Why isn’t hawking more popular in modern society?
Assassin’s Creed Odyssey is a magnificent game, and many people are still running around ancient Greece months after its launch. However, its first DLC, Legacy of the First Blade was… not great. It provided more of the same in terms of game experience — same types of missions, same map, same gameplay. This would’ve been fine for a free or cheap extension, but for US$30, it’s fair to expect more.
Fortunately, the next DLC set, Fate of Atlantis (not to be confused with the excellent 1990s Indiana Jones graphic adventure) is a much better package. The first episode, Fields of Elysium, doesn’t start off that way, as the first hour is spent with three poorly designed tomb invasions (think the original Tomb Raider, though much smaller in scope) with dim lighting and one-hit kill boobytraps as you search for obscure symbols hidden among the walls.
Once you finish that, along with some body-swapping featuring modern-day protagonist Layla, you’re whisked off to Elysium — and now, rather than simply exploring ancient Greece (again), you’re exploring actual Greek mythology.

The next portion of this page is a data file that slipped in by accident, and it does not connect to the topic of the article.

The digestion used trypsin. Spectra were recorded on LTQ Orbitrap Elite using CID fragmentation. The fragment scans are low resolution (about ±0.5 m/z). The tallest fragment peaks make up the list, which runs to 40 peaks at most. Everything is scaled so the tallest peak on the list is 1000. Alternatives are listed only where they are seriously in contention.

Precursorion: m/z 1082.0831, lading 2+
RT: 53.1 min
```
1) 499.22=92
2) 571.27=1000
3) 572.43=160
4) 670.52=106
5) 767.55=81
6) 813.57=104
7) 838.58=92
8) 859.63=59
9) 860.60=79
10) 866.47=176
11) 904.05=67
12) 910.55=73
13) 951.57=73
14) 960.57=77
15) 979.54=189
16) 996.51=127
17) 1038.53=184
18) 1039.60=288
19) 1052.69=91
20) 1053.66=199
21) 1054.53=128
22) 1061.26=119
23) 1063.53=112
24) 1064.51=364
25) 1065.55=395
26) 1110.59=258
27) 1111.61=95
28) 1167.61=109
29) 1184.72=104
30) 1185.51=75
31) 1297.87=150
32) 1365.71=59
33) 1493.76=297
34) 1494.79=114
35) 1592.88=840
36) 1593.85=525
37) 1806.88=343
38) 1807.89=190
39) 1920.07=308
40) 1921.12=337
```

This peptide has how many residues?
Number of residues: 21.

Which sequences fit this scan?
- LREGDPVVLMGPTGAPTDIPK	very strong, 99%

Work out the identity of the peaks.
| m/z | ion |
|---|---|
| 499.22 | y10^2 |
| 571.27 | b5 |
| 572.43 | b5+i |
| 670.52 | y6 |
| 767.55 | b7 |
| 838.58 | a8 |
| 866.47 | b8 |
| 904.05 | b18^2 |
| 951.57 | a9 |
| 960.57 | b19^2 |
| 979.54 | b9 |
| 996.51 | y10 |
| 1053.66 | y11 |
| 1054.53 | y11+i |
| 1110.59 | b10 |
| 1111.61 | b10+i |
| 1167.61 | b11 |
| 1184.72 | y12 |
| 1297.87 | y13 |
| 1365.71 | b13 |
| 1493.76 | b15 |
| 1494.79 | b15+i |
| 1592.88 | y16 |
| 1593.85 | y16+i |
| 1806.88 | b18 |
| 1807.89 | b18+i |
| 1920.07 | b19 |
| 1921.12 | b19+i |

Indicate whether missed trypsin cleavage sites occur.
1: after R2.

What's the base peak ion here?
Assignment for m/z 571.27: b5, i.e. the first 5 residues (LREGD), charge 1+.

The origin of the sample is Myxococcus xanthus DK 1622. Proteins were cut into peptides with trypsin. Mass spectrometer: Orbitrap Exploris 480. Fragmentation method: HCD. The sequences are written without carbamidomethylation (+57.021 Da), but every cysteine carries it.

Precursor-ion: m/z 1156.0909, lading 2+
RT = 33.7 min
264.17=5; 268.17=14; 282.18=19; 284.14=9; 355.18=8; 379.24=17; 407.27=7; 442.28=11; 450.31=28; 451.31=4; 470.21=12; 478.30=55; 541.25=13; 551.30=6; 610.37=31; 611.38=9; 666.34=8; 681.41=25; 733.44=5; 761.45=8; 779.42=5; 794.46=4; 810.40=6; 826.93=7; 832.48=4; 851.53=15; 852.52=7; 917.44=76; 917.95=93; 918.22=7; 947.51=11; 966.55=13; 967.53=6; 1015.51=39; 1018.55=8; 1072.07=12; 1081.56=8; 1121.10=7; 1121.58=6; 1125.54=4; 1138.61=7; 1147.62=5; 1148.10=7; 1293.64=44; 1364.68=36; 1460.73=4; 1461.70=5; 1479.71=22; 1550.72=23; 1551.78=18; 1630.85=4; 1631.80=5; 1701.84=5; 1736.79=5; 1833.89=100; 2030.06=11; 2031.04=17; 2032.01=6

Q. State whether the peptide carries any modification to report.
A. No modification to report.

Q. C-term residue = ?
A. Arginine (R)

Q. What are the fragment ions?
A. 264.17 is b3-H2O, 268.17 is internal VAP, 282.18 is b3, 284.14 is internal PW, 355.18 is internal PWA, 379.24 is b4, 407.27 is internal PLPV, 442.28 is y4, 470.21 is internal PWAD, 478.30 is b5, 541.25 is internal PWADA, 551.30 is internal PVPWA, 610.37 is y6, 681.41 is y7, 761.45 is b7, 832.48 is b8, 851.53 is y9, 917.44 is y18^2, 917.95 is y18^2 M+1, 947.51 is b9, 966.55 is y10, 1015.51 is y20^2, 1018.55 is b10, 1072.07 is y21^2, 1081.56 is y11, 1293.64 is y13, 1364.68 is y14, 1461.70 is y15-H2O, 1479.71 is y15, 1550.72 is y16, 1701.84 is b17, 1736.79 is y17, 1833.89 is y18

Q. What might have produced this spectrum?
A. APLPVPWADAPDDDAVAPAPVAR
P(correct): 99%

First off, that means you get a whole new map to explore. It’s not anywhere near as big as the main game, but that is totally fine. This achieves what most DLCs should: create an isolated add-on experience that exists separately from the main game and builds on it.
Elysium lets you interact with actual Greek gods rather than simply climbing on their statues, as well as mythological beasts. There is a few new magic-based abilities, and the enemies are finally different from the previous roster of soldiers and mercenaries — these magic soldiers now have the ability to freeze out your adrenaline meter.
Best of all, Elysium doesn’t take itself too seriously. The First Blade DLC was a very morose affair which, combined with the mediocre level design, made the whole thing a bit of a slog. Elysium keeps the tone of the main game while acknowledging the ridiculousness of the situation. This creates a fun standalone experience that keeps you immersed in Assassin’s Creed Odyssey without feeling tethered to it.
Also, one of the biggest problems with the First Blade DLCs was that they required certain high levels. While you can do that with your established misthios, Atlantis also gives you the option to play this as a standalone complete with a pre-loaded Level 52 character (we weren’t happy with the ability loadout by default, but you can reset and re-assign to your preference).
Despite a rough start, Fate of Atlantis: Fields of Elysium is exactly what you’d want out of an Assassin’s Creed Odyssey DLC – it’s fun, unique and in a new location. If you’re budgeting your resources on your ancient Greek time, definitely invest in this over the previous lore-heavy First Blade DLC.